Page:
Advocates in several states are working to fight against mail scanning legislation and restrictive mail policies. Several protestors and advocacy organizations in California have overturned letter bans in counties that implemented policies that only allow 4 x 6 postcards to be sent to recipients in prisons. Their state- and county-wide organization efforts successfully pushed back against policies that restricted sentimental mail from being sent to prisons.
Advocating for an end to nationwide mail restrictions is arguably a more feasible goal than targeting individual states that have recently passed mail scanning legislation, which are unlikely to reconsider and overturn their policies.
The organization Just Detention International has created a template people can use to send a letter to Attorney General Merrick Garland calling for an end to the BOP’s pilot program with Smart Communications across federal prisons. The letter emphasizes the ineffectiveness of tools such as MailGuard in preventing contraband in prisons as well as the disproportionate harm to the emotional well-being of people in prison it creates, especially for those with certain disabilities or those who cannot pay the fees associated with viewing digitized mail.
A Dangerous Precedent
Restrictions on original correspondence are not only harmful on their own but also set a precedent for future restrictions on the few avenues that people in prison have to seek out an education, read for pleasure, and maintain relationships with loved ones. These policies lead to a domino effect that no longer serves the stated purpose of making prisons safer and instead contributes to isolating people in prisons from meaningful connections to the outside.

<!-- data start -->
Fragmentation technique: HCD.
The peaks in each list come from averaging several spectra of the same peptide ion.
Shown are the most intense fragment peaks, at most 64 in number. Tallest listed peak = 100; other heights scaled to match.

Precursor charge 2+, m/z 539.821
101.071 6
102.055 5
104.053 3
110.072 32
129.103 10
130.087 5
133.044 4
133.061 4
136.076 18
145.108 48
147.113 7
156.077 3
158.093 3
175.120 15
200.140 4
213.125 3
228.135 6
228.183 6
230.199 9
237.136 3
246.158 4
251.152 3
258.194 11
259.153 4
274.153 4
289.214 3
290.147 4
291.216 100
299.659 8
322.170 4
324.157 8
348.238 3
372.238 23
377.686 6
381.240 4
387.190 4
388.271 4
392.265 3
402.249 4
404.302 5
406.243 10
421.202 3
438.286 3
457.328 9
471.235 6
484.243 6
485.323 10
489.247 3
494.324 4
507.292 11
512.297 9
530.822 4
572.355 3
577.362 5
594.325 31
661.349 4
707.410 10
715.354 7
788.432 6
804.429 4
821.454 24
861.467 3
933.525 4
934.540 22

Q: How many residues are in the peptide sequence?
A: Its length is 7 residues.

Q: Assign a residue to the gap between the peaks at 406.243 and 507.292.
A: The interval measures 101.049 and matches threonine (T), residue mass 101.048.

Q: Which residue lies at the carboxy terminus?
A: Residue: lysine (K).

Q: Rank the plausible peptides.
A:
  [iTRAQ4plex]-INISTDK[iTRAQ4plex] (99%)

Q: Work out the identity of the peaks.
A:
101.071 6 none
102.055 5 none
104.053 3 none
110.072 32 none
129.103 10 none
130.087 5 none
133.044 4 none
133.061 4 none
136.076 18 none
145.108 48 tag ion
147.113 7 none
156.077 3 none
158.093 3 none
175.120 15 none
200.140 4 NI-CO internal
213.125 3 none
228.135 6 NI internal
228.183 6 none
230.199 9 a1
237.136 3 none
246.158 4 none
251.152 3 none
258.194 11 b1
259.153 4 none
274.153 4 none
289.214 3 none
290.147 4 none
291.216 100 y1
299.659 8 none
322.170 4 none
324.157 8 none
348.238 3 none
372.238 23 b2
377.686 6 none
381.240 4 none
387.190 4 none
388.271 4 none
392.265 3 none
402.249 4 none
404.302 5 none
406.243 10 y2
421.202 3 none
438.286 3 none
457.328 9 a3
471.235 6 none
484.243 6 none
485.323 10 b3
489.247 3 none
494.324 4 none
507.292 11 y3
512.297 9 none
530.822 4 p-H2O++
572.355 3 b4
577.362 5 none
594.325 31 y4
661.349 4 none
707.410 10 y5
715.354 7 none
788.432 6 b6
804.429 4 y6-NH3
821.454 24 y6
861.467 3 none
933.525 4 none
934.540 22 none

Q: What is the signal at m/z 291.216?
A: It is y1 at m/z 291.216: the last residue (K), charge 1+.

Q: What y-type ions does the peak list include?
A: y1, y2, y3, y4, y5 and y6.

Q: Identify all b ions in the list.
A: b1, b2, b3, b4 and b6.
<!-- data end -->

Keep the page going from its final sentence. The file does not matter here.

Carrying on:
Programs that digitize and restrict the mail being sent to prisons have already gone beyond letters and cards. At certain prisons in New York, such as Riker’s Island, for example, corrections officials have extended the ban on paper correspondence to paper books.
Digital mail scanning has no place in the transaction of mail between loved ones and only adds a layer of impersonalization to an already surveilled system. Furthermore, the emergence of several third party corporations to fill a niche for prison mail scanning is indicative of a troubling trend that only seems to be gaining traction.
We will continue to advocate for the incarcerated folks across Appalachia, including fighting for their right to access books, mail, and educational opportunities while behind bars. Get involved with our work or contact us to learn more about how you can help us challenge mass incarceration through books, education, and community engagement.